So what was I trying to get at? I guess the courage of convictions and the maintenance of belief. I could have invoked Dr. King, Gandhi, Harvey Milk, Maya Angelou and any number of people to get this point across but played the card so many run to with Jesus. The point is, powerful, life-affirming, world-changing convictions shouldn’t damper and disappear out of fear, selfishness or age and income level changes. I can recognize the conservative stand-by interests of respect for the constitution, integrity of the family and society, protection of the people by necessary measures as understandable and desirable goals although I won’t always support their interpretation of what those things mean and how they should be attained. But can conservatives recognize liberals for wanting to work for true equality for all people regardless of their gender, race, national origin and sexual orientation? How about our desire to work for pacifism and peace as much as humanly possible? I could go on with talking points but won’t. I used to have a teacher in high school who constantly said, “when you’re young and you’re republican you don’t have a heart but if you’re older and a democrat you don’t have a brain.” He said this even though he was supposed to be teaching Biology, but whatever. My point is that it’s wrong to change your ideology because you suddenly have a family and you seek to protect them by doing things that hurt others even though it’s not really protecting your family any better in the first place or changing because you suddenly have a lot more money and you want to hold onto all of it. There doesn’t have to be a choice between brain and heart.


Prayers and an Earthquake

January 14, 2010

“I pray because I can’t help myself. I pray because the need flows out of me all the time–waking and sleeping. It doesn’t change God– it changes me.” – C.S. Lewis

So goes the quote from Lewis I recently heard recounted in the biopic of his life, “Shadowlands.” Everyone in the Christian world has tried to claim him as their own at different times, the right and the left, yet I think he remains where he is, wholly himself. I’m not trying to claim him for my thoughts here either; I just was sparked by the “prayer doesn’t change God, prayer changes me” idea because it sits close to where I am in my thoughts. It also came to me today and yesterday in light of the earthquake that devastated Haiti and took so many lives.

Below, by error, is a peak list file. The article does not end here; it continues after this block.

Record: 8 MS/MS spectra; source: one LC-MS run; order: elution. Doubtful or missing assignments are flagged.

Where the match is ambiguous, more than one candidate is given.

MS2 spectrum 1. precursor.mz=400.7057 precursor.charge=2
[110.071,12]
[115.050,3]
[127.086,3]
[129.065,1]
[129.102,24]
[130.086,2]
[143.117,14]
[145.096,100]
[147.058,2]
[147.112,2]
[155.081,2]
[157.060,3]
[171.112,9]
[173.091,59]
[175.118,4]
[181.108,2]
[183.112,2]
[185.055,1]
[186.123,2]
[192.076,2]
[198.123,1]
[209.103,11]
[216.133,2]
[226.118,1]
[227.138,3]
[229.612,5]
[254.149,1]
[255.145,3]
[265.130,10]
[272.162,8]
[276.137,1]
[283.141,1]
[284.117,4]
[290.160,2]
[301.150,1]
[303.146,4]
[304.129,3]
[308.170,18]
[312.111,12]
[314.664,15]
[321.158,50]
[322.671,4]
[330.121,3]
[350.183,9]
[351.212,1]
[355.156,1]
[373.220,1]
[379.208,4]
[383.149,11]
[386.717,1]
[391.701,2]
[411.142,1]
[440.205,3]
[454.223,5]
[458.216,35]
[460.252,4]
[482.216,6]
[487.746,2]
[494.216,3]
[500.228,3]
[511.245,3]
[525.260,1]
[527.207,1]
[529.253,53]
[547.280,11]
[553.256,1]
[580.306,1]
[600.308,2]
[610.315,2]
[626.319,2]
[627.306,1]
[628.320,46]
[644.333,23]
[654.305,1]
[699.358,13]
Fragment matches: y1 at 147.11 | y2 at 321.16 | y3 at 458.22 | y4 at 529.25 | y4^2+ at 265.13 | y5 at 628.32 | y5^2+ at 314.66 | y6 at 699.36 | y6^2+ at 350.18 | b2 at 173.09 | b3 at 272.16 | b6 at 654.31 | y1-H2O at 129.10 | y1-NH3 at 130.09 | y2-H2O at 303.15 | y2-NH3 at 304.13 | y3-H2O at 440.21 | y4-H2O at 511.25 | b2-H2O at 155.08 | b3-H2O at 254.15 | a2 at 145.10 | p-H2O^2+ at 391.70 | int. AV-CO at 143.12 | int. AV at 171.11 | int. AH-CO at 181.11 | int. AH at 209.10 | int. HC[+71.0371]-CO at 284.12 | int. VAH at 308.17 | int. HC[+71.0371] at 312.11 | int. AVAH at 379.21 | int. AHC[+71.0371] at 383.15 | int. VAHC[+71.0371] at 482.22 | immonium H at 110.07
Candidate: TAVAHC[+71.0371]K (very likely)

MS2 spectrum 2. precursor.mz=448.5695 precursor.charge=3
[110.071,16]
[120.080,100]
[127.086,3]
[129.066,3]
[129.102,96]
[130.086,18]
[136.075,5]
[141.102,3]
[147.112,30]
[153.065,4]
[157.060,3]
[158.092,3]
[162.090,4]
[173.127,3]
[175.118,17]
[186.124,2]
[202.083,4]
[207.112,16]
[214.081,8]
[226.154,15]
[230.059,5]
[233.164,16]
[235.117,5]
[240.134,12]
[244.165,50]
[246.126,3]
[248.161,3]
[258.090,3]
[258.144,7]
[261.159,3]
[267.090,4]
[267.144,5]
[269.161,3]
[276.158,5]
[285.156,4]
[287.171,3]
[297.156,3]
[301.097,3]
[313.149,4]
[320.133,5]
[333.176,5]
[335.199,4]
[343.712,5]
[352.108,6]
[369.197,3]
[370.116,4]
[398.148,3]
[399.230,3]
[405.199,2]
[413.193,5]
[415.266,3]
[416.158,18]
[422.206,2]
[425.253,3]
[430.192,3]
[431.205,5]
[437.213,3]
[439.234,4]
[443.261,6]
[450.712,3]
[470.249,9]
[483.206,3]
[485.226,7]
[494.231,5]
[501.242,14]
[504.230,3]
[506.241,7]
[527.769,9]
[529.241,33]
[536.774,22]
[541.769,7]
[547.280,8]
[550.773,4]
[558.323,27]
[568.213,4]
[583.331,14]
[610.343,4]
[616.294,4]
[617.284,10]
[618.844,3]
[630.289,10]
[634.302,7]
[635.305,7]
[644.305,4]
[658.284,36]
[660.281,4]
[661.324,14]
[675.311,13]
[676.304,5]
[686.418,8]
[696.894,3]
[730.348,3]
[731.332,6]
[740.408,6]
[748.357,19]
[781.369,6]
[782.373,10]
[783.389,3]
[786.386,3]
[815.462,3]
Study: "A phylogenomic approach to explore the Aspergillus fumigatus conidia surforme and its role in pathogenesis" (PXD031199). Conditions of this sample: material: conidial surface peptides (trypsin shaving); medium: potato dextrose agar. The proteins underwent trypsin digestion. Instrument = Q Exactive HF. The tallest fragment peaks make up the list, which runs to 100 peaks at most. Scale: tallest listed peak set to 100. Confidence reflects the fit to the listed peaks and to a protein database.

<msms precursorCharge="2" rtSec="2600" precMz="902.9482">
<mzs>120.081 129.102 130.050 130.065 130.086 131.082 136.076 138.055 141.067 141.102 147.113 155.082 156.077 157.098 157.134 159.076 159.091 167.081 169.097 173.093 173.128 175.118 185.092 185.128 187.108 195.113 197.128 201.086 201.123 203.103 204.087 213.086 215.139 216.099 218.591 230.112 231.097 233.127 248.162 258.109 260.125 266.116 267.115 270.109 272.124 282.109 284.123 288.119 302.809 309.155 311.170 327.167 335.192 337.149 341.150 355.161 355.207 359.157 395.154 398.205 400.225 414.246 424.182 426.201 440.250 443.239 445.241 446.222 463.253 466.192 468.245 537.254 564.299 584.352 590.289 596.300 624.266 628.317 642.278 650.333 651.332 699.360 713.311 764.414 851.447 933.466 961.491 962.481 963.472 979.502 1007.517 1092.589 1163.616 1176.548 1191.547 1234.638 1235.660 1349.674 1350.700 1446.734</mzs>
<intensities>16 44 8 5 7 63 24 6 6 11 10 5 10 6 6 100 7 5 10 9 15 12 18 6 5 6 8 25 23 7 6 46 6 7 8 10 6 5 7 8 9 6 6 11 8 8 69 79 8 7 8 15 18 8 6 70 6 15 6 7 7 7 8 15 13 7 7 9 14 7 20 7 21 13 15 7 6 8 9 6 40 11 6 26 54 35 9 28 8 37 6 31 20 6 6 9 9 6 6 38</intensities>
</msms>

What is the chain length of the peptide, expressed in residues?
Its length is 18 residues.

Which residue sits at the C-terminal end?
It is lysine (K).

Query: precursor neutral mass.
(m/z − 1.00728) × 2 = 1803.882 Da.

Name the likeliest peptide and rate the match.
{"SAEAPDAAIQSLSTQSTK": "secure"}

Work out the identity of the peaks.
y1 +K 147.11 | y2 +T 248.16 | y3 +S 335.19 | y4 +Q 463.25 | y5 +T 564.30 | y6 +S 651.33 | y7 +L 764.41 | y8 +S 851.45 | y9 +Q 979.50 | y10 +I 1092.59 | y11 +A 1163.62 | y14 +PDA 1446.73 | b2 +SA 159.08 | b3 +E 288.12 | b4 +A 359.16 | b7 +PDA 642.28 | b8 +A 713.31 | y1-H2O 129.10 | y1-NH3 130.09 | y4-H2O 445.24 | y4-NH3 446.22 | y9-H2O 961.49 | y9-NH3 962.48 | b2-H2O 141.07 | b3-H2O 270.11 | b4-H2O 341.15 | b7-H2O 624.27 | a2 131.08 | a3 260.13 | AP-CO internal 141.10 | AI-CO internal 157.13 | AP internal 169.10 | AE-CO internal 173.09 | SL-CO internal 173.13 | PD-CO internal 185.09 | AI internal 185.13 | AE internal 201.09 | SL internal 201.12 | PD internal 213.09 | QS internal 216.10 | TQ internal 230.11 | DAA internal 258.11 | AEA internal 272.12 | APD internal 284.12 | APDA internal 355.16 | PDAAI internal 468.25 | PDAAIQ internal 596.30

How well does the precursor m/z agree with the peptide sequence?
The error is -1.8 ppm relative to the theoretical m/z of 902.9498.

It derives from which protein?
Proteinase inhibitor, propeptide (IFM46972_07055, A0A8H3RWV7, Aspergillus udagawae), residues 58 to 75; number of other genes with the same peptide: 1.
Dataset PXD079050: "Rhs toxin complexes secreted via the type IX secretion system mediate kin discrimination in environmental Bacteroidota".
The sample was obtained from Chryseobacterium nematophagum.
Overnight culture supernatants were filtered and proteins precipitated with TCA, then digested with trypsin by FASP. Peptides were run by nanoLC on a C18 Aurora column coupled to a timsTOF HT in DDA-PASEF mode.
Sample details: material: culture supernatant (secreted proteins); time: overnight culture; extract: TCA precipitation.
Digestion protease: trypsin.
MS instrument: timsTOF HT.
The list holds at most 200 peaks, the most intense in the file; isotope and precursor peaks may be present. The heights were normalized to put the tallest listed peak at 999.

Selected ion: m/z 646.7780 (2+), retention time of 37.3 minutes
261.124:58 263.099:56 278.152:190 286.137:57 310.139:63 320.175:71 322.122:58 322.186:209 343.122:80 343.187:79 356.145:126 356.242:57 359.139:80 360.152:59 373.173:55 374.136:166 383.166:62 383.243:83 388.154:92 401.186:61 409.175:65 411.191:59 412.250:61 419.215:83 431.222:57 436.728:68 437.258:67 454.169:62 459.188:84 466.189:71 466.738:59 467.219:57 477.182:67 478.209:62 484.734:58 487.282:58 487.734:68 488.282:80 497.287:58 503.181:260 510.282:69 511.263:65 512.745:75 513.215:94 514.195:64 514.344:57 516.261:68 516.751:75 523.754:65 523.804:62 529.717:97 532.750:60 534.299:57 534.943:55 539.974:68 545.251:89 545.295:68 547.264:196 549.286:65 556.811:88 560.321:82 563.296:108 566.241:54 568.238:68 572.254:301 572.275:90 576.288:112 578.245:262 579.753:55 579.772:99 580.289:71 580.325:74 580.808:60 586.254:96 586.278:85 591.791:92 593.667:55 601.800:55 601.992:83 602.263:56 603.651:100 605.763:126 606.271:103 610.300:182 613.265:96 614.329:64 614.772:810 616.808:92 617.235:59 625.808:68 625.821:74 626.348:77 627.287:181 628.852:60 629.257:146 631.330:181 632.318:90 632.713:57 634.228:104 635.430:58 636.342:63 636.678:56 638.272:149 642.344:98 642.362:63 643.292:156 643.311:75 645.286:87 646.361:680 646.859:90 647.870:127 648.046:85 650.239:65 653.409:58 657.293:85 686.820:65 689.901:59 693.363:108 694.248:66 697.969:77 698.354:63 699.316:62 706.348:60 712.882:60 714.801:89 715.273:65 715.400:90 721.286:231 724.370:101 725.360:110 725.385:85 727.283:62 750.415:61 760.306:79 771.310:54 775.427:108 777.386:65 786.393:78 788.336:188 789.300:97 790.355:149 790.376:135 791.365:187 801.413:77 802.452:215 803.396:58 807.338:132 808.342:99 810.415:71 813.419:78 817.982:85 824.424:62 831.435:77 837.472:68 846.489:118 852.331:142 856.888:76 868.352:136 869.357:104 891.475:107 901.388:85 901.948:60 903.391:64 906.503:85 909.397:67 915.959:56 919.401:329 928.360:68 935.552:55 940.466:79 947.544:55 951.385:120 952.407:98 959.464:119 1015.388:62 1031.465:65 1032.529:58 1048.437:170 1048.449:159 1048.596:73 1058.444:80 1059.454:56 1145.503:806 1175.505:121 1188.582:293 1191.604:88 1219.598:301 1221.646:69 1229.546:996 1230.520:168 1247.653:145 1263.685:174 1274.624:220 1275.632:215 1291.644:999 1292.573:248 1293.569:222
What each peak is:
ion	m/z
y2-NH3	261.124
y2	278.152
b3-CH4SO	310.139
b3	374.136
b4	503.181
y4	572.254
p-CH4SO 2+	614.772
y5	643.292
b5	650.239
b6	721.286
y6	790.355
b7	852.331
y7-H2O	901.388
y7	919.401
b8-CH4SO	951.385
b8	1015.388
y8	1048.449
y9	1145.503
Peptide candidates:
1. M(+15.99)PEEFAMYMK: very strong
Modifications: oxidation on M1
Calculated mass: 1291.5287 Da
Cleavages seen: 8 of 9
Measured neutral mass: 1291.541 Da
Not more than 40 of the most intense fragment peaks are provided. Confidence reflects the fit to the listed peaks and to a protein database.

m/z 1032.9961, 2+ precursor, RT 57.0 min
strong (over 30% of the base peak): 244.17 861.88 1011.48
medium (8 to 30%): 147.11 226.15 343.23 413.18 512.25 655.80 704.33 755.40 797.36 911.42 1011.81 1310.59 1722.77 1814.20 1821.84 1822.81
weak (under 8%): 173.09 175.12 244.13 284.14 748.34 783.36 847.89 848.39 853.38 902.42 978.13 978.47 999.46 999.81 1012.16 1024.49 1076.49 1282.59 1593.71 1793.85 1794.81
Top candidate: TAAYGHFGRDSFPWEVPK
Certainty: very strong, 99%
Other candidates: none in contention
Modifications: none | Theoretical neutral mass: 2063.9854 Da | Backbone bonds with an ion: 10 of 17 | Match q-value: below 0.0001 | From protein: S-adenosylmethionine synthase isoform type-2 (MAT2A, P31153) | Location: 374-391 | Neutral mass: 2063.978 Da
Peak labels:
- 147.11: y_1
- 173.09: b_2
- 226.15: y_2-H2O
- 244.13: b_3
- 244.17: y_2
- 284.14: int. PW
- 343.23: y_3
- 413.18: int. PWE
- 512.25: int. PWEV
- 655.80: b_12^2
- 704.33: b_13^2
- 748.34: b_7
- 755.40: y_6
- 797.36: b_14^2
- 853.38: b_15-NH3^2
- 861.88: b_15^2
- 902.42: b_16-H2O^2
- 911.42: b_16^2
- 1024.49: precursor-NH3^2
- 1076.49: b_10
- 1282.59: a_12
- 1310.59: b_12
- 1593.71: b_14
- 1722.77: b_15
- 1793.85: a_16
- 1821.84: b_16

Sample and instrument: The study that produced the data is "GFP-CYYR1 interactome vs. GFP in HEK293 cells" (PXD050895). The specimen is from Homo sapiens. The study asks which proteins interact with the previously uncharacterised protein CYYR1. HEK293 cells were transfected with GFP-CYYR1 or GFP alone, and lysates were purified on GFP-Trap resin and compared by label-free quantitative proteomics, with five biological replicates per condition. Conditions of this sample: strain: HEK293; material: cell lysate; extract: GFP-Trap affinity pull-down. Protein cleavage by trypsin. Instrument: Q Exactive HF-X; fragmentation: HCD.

I mean no offense to anyone who uttered the line “I’ll pray for Haiti” or urged their friends to follow suit and “keep Haiti in your prayers” recently, but I couldn’t help from thinking about all the times we say we’ll pray for something and we stop at that feeling as if we’ve done our part. I don’t see the value in that type of prayer. In fact, I don’t see the value in any prayer that doesn’t lead to some sort of action or change. The change may be simple– it may bring us peace, comfort or confidence–or it may be large–it may lead us to donate time, money and action to a difficult or dangerous cause. Yet that change must be something we’re trying to get at or we’re wasting our time.

I realize that by remaining Christian I interact with, work with and befriend many with strong beliefs that I might not always agree with. I remain Christian because within it’s dimensions I find the vocabulary, customs, liturgies and actions that best enable me to envision and interact with God. I find my connection to God, God is (S)He who is present and manifest in spirit that runs through all, God is Spirit which I find fully tapped into and transformed in the historical person of Jesus as I understand and as much as I can know. My faith is one that always holds a great deal of doubt, suspicion and confusion but one that also taps into hope, compassion, altruism and a thirst for justice. My faith is also one that respects and learns from the texts, traditions and customs of all enduring world religions and philosophies yet hasn’t found it’s best expression in those other ways to God, probably because my roots remain in Christianity. Yet in my faith I have less and less room for an interventionist, controlling God who manifests in literal miraculous ways to change the course of history and life so that I can remain silent and inactive, praying all will be well. No, I find God more and more to be one who sparks us to do what we should do to make this world as it should be. I try to worry less and less about historicity, proof or explanation for my or any faith. I am constantly fascinated by the history of faith and religion and see in them all numerous examples of individuals who have given all they have, above and beyond all reason, to their world and their fellow human and in their faith I see the only way they could have felt the call to do so much.